Tschaikovsky - 1812 Overture, op. 49

Tchaikovsky's Overture 1812 expresses Russia's nationalist spirit for the Russians' magnificent victory over Napoleon. In 1880, when he was writing the charming Serenade for Strings, Tchaikovsky undertook to compose a "ceremonial introduction" for an exhibition of industrial art in Moscow. As a theme of his introduction he chose Napoleon's Russia Campaign, which ended with the great victory of the Russian Army. At first the composer intended the introduction to be for outdoor performance and felt that it should be "very loud and noisy". Since then the introduction has become his most famous and most popular concert work. The "1812 Overture" is in fact an introduction to a concerto, in other words is a stand-alone work of orchestral music and not an introduction to opera or a more extensive work. The play describes the invasion of Russia by Napoleon's troops in 1812 and their retreat and defeat in the winter of the same year. Despite

Hector Berlioz - Events in brief

A caricature of Berlioz, whose music was considered modern and unusual.


1803 Hector Berlioz was born in 11 October in the commune of La Côte-Saint-André, France.
1815 He falls in love with his neighbor's 18-year-old daughter, Estelle Dubœuf.
1820 He's going to Paris for medical studies.
1826 He is admitted to the Paris Conservatory.
1830 First performance of the "Symphonie fantastique", wins the "Rome Prize" and goes to Italy.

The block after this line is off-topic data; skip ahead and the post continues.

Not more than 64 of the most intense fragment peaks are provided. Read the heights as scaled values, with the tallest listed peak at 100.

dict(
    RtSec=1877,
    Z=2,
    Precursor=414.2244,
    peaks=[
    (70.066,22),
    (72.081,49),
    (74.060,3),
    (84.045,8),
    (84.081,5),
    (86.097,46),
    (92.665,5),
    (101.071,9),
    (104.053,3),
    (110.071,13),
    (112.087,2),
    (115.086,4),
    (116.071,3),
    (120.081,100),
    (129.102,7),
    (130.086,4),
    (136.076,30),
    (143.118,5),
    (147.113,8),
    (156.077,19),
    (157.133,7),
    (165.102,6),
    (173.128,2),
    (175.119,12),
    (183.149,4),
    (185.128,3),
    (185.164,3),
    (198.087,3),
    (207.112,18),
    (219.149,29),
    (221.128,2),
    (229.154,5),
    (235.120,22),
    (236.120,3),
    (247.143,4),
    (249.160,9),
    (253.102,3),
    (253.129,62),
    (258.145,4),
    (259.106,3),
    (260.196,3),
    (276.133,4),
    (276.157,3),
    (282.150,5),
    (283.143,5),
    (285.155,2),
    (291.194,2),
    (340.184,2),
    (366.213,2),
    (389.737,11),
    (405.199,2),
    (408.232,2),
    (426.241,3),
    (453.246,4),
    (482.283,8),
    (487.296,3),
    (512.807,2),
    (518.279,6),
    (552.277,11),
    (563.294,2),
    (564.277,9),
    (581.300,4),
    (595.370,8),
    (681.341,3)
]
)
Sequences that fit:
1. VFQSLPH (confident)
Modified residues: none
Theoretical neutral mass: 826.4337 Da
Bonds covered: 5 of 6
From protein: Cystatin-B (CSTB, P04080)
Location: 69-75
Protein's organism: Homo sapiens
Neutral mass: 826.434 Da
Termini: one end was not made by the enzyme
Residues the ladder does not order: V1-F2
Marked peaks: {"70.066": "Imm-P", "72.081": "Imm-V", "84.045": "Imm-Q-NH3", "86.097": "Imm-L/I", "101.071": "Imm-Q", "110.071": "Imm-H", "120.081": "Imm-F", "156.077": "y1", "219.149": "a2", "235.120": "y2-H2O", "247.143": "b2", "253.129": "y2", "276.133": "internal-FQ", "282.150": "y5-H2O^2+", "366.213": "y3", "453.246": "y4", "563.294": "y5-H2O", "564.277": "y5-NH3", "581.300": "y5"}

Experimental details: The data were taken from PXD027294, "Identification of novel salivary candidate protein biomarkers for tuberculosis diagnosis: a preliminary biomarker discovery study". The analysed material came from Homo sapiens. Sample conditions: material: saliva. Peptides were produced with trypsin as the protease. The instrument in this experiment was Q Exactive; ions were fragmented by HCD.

1833 He's marrying Irish actress Harriet Smithson.
1834 His only son Louis is born.
1846 First visit to London.
1854 Harriet dies, marries his long-time mistress Marie Recio.
1863 First performance of the opera "Les Troyens".
1864 Marie dies, renews contact with Estelle, who is now 67 years old.
1869 Dies March 8 in Paris.

  • When Berlioz learned that Camille was marrying someone else, he vowed to go back to Paris and kill Camille and her mother, who had written him the news. He procured a maid's uniform to disguise himself and a pair of pistols to complete his plans.
  • In 1834, the great violinist Paganini commissioned Berlioz to compose a solo viola work, but lost interest before it was completed - and Berlioz lost his reward. Later that year, Paganini listened to the work he had rejected at a Berlioz's concerto and, full of remorse, sent the composer 20,000 francs - money more than two years' wages.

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